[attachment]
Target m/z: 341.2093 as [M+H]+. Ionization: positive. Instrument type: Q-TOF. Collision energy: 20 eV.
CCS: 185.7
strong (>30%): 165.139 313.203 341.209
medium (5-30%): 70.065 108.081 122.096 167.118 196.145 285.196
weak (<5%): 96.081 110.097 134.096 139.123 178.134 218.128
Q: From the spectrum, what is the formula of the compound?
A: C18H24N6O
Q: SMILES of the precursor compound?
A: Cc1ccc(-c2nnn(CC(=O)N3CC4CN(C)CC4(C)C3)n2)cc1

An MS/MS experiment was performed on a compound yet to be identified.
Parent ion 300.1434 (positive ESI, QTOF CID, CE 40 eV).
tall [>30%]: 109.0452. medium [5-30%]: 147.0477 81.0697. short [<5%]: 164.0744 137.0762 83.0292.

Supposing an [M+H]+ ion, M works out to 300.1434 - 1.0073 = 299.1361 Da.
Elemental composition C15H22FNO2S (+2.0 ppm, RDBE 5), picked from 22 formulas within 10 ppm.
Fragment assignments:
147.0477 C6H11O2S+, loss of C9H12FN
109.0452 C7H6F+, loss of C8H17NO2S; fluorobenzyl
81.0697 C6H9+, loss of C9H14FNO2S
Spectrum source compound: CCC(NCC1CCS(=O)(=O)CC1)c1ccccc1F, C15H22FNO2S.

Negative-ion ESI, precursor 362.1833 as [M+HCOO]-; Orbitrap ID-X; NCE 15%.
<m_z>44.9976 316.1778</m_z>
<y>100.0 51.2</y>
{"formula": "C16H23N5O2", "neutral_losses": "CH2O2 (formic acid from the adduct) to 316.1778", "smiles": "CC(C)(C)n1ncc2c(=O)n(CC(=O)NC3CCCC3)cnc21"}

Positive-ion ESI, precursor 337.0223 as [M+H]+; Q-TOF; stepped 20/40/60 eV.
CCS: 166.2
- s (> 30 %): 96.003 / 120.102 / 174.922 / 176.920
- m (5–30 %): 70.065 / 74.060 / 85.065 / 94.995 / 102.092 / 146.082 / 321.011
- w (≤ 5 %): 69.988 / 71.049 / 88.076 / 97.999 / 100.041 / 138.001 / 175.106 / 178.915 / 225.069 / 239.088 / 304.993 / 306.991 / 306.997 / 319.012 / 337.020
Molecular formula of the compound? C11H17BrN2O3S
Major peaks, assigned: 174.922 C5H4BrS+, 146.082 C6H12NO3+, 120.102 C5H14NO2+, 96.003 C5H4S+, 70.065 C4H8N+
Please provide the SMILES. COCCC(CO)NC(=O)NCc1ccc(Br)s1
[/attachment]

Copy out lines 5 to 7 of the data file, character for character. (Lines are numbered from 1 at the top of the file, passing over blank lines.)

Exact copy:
weak (<5%): 96.081 110.097 134.096 139.123 178.134 218.128
Q: From the spectrum, what is the formula of the compound?
A: C18H24N6O